Based on advice from our HABIT program neuropsychologist, I have two cardinal rules:

  • to never touch Ernie’s calendar, and
  • to always sit down together to plan our activities.

Ernie’s calendar is his – he keeps it himself.  He writes in it whatever he finds useful and important.  On the yearly calendar, he keeps event dates like birthdays or major medical appointments.  He also uses the back section of blank pages to record information he wants to refer to later, but sometimes draws a blank on – the name of our lemon tree (Meyer Lemon), the names of friends who only visit us once a year, and the difficult medical names of his prescription medicines so he can reference this when he talks to his doctor.

On the monthly calendar, he keeps all of his personal appointments on the hourly schedule page.   In the “To Do” section, he writes things he wants to accomplish or activities that don’t have a specific time frame.   In the Notes section, he keeps all of my activities for each day.  (Did I mention that he sometimes has to remind me to start hustling since I have an appointment coming up?  He ALWAYS gets a chuckle out of this!)  He keeps other relevant information in the notes section.  As an example, if he meets someone and wants to remember their name or what they discussed, it goes into “Notes.”  Sometimes, if we have a special evening with friends, and he wants to remember the specifics of what we did, he puts it his Note section.

I could say the Calendar has become a healthy “habit” but it is so much more than that.  It is the bedrock of our daily conversation. “ What’s happening today?” “ What do we have to do this week?” “ Are we free for dinner with friends the first Friday of next month?”   It is a tool that gives us both autonomy and independence and at the same time, a shared reference point.

Before the beginning of each month, we sit down at the kitchen table and fill out our calendars for the upcoming month.  Every Sunday evening, we sit down again and double check the pages for the week ahead to make sure we have incorporated any new plans.  And every day, Ernie opens his calendar in the morning and checks the days activities.  He almost always ends the day by opening the calendar, checking off accomplishments, and making notes about what happened during the day.  The Calendar has been a Godsend for us.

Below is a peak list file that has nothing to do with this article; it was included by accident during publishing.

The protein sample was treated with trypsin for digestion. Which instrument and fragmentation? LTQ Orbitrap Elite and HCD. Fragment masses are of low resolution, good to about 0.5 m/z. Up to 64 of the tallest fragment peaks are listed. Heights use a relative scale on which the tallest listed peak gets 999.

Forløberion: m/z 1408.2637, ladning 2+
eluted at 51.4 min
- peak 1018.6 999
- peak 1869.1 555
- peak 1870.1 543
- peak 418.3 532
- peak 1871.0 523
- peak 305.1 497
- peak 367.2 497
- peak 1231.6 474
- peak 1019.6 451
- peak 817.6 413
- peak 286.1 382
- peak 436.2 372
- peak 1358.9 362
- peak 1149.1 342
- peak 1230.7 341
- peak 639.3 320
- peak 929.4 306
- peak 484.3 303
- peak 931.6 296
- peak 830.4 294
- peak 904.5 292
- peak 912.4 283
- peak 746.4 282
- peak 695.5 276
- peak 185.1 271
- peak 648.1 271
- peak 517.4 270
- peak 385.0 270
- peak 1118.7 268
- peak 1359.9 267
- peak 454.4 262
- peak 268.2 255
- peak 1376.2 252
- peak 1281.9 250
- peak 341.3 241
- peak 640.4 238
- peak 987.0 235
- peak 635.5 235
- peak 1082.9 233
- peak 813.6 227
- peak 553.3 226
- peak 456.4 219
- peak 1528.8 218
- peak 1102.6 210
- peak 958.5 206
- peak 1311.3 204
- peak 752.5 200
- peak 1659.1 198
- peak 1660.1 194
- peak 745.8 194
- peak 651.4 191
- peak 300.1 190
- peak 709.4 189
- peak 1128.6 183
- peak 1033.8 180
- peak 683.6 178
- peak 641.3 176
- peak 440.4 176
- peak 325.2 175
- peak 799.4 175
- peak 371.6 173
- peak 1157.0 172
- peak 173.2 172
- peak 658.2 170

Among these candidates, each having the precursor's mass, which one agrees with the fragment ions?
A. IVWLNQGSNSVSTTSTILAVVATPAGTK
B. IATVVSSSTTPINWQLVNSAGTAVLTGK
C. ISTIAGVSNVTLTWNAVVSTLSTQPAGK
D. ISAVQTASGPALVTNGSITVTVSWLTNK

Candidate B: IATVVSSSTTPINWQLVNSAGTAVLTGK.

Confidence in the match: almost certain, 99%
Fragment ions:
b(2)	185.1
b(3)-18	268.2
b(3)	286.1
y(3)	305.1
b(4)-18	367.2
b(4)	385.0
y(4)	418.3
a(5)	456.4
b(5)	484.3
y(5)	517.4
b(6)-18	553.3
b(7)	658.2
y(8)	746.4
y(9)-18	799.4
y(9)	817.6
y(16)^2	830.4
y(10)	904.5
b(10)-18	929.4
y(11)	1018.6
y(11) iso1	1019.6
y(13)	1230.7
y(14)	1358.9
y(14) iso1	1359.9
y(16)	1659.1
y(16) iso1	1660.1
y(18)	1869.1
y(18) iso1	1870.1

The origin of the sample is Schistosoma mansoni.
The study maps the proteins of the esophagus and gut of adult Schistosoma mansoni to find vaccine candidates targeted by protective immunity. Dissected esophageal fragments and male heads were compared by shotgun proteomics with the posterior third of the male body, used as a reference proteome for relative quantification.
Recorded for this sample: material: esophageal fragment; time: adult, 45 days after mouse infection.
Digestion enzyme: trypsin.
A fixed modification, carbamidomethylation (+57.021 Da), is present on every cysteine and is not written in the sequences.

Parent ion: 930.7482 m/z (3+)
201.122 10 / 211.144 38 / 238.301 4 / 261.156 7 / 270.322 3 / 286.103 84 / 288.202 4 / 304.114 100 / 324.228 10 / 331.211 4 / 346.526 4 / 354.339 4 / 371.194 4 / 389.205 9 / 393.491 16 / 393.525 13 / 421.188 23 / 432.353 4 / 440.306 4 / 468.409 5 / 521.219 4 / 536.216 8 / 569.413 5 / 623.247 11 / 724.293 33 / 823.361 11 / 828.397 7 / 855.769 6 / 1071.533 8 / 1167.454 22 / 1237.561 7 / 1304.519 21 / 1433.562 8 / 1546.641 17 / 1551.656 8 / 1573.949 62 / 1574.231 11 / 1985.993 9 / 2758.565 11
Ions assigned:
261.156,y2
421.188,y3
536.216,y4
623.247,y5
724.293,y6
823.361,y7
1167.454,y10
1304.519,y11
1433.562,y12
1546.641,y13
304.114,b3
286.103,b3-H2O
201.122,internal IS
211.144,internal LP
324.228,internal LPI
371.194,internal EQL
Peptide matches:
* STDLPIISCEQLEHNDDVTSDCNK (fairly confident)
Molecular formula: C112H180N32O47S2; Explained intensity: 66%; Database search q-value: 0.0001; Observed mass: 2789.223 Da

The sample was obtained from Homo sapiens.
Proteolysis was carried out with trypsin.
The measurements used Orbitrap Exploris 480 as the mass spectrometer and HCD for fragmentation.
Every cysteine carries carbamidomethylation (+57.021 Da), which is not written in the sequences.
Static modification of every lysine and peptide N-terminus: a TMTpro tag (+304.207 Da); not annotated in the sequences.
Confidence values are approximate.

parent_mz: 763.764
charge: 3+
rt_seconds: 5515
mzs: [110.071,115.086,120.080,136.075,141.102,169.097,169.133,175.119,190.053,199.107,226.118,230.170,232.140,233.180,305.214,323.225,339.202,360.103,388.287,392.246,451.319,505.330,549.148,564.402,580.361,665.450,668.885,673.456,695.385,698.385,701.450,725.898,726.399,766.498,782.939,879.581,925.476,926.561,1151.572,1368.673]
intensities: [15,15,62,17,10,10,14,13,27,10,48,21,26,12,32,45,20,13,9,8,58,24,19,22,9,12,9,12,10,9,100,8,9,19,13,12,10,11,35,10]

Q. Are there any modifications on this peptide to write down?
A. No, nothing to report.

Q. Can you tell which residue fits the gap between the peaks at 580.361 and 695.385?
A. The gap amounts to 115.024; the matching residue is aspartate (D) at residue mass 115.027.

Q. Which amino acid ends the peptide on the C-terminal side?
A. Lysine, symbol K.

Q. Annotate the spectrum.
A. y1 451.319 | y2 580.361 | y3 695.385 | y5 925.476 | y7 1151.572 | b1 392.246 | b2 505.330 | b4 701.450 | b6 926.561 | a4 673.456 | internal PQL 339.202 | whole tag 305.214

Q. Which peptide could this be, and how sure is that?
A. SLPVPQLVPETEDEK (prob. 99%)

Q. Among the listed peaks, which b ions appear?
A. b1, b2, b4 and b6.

The journey of cognitive impairment is not an easy one – it’s a hard trek.  When you are starting out on a difficult and strenuous trek, you need the right tools.  And if you are lucky, you will have someone cheering you on along the way and asking how things are going.  We found all of that and more in the HABIT program.

Deb and Ernie 2


Tue, Jun 25 8:55am · Repost: How Big was that Fish? in Living with Mild Cognitive Impairment (MCI)

Big FishThis week I wanted to repost a great article Dr. Shandera did last year about confabulation with memory loss, or the brain “making up information” that is not true when the real memory is not there.  I think it is so important for our relationships with someone with memory loss to understand the difference between willful “lying” and neurologic confabulation.  Thanks Dr. Shandera!

The original link is here.

How Big was that Fish?  When Memory Loss Changes the Story

Mild Cognitive Impairment (MCI) often affects memory. When memory fails, the brain sometimes compensates by attempting to fill in the gaps on its own. The technical term for this is confabulation. Confabulation might be the creation of “memories” for discussions or events that never actually happened, or it might be a distortion or elaboration of things that did happen. Sometimes, the confabulated story sounds very reasonable, while other times the gaps get filled in with outlandish or bizarre content.

Isn’t that lying?

Confabulation is not the same as lying. The person with memory loss truly believes what he or she is saying, as it feels like a real memory. The process happens automatically. For those close to the person with MCI, confabulation can be surprising or even scary at first. Spouses or adult children may feel embarrassed when it is obvious to others that the person with MCI is saying something that is not true. The person with MCI, in turn, may feel angry or humiliated when a family member corrects his or her version of a story.